As far as the actual conference goes, the presentations were generally very interesting and the level of intellectual production was enjoyably high (with only very few exceptions that shall remained unnamed). Similarly, the Capital reading group was VERY productive and it was good to see so many people participate in it. The highlight of the conference was doubtlessly (as expected) Fredric Jameson’s seminar on the dialectic during which I was frequently distracted by thoughts such as: “I cannot believe I am sitting right next to Jameson while he is discussing the dialectic with us.” The talk he gave was essentially a quick run-through of his newest book Valences of the Dialectic, which, according to Jameson, might be out relatively soon. He said he will give the final draft to the publisher by this fall and the release should happen not too long after that. On a personal note regarding Jameson: he came up to me after my talk while I was smoking outside, told me that he liked my paper/project and gave me some additional ideas/references–my reaction was basically to smile, nod, say “thank you so much” about 12 times and try not to pee my pants with excitement (which might not have shown, since Intelligentsia gave us a leaky coffee container in the morning and so my pants had already been stained with roughly a quart of coffee since 7:30 am–but peeing one’s pants while talking to Jameson is probably still not a good idea)–in a way my reaction was very similar to my interaction with the tribunal I had to face in order to get the German government to allow me to substitute a 13-month alternative service for the mandatory 10-month military service–well, my reaction was similar but I have to say the talk with Jameson was ultimately a lot more enjoyable (and incomparably more meaningful to me).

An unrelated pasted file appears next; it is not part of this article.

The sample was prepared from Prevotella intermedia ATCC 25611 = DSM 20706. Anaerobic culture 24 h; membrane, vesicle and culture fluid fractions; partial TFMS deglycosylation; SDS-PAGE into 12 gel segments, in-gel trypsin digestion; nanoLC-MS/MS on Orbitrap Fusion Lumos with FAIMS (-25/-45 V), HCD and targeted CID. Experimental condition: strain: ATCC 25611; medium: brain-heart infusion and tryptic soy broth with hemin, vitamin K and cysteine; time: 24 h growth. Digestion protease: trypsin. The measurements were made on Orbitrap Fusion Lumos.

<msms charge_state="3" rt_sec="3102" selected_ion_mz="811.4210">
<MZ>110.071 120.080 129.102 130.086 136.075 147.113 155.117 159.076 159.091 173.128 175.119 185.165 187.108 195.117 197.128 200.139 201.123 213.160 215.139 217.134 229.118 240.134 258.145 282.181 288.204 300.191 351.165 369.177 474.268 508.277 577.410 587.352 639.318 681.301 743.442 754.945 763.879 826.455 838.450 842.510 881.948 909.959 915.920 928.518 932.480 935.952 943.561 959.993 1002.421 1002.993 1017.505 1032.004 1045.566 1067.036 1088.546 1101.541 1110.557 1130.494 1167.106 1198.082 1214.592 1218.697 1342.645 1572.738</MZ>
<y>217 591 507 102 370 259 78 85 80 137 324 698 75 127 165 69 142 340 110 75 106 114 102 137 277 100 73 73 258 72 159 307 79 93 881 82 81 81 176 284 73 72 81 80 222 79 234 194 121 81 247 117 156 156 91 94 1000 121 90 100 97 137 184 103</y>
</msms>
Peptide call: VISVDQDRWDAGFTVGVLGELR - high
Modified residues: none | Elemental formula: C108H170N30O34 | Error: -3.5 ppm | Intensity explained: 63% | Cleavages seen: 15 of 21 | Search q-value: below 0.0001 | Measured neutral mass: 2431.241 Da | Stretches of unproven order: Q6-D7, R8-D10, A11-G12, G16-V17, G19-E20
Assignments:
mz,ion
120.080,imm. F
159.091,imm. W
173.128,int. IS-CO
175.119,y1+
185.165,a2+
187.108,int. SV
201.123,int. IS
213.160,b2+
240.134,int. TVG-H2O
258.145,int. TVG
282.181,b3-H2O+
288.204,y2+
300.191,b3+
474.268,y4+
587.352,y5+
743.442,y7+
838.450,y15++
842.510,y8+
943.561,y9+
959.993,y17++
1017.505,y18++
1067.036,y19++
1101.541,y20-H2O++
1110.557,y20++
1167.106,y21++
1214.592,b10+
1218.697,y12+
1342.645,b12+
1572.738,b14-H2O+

I will now get back to writing and will probably pass out early tonight–I am still not quite caught up on sleep. I am sure I will think of more interesting info regarding to conference and may post this at a later point but I just wanted to write something in between today’s writing project since I didn’t get the chance to post for the duration of the MLG.